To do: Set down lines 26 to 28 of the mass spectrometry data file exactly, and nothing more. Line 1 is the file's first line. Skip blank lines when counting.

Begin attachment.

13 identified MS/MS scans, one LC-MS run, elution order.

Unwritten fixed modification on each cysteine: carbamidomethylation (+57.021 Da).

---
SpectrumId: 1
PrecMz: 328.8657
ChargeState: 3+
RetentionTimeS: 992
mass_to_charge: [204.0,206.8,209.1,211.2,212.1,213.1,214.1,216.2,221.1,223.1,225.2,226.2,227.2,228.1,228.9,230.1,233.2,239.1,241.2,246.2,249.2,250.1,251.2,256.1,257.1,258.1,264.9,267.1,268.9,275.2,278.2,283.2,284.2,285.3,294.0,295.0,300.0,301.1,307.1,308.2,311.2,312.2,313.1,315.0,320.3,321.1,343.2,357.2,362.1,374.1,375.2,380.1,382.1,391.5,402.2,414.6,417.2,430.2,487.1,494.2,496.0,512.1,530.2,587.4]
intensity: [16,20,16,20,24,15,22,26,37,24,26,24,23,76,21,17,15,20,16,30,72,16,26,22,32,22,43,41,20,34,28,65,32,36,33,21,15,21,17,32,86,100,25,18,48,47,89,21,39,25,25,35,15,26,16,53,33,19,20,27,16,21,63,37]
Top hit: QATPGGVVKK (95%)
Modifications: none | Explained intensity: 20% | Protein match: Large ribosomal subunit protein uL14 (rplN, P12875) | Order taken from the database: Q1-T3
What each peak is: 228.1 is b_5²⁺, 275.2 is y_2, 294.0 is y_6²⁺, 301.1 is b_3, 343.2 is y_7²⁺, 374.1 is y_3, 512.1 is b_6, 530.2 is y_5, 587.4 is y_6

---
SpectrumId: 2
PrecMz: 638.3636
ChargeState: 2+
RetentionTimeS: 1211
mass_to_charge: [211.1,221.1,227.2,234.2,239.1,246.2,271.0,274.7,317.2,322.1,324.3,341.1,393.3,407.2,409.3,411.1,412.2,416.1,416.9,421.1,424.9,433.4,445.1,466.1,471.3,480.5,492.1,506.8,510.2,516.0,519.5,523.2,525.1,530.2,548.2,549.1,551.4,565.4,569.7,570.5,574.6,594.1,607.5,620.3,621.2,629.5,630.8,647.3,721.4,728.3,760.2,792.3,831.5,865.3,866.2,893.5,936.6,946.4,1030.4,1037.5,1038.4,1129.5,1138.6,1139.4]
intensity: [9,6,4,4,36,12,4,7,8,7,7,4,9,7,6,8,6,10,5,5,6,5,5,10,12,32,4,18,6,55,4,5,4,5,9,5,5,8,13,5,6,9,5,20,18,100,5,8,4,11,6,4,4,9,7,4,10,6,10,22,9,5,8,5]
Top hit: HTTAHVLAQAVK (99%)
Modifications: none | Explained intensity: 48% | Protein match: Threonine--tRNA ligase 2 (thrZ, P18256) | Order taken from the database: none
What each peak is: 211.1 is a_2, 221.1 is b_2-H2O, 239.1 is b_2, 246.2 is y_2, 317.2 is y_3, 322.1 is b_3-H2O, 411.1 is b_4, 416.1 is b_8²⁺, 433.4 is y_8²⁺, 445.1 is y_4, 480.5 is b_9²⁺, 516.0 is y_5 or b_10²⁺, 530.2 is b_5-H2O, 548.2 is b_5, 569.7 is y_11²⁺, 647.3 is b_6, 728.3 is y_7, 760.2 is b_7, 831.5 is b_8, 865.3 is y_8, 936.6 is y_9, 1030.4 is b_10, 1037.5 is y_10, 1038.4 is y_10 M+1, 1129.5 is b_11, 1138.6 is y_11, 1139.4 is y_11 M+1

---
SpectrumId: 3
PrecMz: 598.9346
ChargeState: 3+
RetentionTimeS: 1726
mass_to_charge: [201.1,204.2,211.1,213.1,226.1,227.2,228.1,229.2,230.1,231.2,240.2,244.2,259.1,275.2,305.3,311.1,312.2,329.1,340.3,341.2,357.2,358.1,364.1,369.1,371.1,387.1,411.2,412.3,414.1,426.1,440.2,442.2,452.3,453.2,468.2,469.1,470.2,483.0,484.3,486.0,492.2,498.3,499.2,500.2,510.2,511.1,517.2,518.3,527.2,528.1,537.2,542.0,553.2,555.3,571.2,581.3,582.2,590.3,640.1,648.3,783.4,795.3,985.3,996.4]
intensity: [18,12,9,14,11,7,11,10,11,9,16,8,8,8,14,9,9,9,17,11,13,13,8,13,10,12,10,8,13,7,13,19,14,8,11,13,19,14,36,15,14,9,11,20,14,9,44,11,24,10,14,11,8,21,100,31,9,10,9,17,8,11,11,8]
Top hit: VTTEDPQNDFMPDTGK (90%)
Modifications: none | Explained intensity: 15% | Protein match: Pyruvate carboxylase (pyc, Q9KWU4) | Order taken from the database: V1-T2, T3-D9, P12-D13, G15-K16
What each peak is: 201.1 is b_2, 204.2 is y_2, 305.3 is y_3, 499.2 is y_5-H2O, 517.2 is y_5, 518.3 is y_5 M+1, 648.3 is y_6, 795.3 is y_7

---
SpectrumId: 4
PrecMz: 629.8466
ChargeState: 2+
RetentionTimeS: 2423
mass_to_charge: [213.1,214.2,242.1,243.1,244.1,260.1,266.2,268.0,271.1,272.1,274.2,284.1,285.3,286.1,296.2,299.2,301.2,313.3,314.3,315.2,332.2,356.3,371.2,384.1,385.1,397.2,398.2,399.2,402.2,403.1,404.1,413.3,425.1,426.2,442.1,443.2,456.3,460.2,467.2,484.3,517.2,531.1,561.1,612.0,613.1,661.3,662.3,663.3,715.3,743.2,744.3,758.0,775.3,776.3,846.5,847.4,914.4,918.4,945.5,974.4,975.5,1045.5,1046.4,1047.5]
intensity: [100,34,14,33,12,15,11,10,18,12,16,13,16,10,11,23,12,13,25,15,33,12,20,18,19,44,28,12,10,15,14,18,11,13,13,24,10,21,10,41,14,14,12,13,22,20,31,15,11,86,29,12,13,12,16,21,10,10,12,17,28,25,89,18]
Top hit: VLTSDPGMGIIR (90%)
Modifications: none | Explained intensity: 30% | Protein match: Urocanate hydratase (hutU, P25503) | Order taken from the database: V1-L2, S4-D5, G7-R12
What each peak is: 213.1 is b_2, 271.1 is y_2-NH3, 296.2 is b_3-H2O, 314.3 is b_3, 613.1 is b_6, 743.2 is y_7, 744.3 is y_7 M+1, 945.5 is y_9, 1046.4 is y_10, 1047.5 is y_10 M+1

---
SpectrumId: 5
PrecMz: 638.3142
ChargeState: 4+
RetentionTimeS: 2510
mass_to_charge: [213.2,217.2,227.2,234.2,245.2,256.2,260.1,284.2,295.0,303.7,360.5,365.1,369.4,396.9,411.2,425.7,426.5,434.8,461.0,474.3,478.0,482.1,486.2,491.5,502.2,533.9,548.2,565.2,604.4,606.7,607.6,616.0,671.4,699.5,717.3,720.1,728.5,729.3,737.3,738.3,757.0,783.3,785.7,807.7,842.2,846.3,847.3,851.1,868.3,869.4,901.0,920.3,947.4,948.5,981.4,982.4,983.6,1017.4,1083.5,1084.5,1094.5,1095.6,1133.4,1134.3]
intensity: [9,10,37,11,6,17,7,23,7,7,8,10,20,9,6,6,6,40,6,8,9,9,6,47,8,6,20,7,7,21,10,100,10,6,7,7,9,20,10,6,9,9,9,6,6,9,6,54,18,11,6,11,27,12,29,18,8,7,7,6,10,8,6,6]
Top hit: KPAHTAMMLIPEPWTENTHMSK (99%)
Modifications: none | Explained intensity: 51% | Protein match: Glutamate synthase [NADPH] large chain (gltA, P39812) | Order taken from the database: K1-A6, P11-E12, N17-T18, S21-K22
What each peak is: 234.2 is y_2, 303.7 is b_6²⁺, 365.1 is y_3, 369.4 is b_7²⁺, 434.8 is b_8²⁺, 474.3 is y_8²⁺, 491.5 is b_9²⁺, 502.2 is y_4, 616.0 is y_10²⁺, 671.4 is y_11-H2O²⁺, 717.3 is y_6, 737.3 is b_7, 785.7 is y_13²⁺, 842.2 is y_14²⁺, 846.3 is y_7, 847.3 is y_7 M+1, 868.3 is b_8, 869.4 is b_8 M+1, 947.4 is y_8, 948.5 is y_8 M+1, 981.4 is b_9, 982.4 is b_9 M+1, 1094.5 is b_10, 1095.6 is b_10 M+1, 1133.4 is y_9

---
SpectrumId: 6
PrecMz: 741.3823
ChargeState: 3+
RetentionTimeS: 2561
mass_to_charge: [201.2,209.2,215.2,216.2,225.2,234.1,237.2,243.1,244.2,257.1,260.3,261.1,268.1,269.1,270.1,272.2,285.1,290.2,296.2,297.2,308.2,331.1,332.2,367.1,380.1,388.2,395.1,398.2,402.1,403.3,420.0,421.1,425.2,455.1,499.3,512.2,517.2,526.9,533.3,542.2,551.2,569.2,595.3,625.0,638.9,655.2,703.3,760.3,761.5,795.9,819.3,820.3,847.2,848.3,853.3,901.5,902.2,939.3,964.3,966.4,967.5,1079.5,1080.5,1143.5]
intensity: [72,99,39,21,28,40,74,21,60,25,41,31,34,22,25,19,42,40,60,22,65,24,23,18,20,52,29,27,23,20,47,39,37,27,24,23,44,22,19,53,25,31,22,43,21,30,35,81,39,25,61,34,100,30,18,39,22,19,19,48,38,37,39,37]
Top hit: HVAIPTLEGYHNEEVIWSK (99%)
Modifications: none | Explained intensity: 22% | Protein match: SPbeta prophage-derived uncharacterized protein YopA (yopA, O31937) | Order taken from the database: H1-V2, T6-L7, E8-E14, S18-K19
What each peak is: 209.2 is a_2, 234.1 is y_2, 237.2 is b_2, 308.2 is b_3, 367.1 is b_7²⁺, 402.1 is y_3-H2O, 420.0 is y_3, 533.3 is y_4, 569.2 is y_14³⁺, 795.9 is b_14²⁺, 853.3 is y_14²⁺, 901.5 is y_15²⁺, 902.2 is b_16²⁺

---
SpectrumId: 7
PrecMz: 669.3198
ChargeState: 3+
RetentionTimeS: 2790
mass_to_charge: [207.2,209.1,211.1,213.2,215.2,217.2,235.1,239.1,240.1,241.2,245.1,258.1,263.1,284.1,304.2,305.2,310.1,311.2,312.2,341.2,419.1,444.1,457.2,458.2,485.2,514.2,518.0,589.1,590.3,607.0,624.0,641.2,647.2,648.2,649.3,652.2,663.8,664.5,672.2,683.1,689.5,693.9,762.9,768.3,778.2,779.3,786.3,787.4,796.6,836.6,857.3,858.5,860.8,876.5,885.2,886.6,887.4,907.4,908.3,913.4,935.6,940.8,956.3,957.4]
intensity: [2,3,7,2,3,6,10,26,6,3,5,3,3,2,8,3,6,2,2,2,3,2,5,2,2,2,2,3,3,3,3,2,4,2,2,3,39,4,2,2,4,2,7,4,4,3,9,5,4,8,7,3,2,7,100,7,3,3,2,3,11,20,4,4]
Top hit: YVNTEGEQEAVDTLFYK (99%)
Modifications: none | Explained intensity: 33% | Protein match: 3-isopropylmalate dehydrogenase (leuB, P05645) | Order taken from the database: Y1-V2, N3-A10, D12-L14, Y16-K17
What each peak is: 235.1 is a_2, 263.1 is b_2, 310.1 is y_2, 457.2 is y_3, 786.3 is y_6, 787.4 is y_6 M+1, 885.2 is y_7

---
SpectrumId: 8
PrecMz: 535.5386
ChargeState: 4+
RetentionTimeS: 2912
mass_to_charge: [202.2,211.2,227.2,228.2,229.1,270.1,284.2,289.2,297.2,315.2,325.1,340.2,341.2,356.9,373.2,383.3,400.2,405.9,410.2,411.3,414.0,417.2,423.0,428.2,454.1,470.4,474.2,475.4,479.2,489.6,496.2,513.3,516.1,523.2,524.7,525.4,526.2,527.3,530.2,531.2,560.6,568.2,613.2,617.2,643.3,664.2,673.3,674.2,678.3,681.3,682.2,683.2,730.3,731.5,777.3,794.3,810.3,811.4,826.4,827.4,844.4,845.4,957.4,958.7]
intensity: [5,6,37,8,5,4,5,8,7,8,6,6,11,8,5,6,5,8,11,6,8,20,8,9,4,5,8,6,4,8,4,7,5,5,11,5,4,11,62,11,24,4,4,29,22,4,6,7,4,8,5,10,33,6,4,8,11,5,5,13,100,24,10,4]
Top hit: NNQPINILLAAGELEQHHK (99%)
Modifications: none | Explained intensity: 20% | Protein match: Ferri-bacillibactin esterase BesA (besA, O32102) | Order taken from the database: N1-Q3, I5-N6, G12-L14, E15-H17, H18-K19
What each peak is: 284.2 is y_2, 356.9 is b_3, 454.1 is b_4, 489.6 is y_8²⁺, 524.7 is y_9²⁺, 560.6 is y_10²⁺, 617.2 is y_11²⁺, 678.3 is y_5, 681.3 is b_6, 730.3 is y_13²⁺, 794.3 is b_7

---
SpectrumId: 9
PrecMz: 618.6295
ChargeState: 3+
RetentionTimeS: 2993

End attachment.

ChargeState: 3+
RetentionTimeS: 1726
mass_to_charge: [201.1,204.2,211.1,213.1,226.1,227.2,228.1,229.2,230.1,231.2,240.2,244.2,259.1,275.2,305.3,311.1,312.2,329.1,340.3,341.2,357.2,358.1,364.1,369.1,371.1,387.1,411.2,412.3,414.1,426.1,440.2,442.2,452.3,453.2,468.2,469.1,470.2,483.0,484.3,486.0,492.2,498.3,499.2,500.2,510.2,511.1,517.2,518.3,527.2,528.1,537.2,542.0,553.2,555.3,571.2,581.3,582.2,590.3,640.1,648.3,783.4,795.3,985.3,996.4]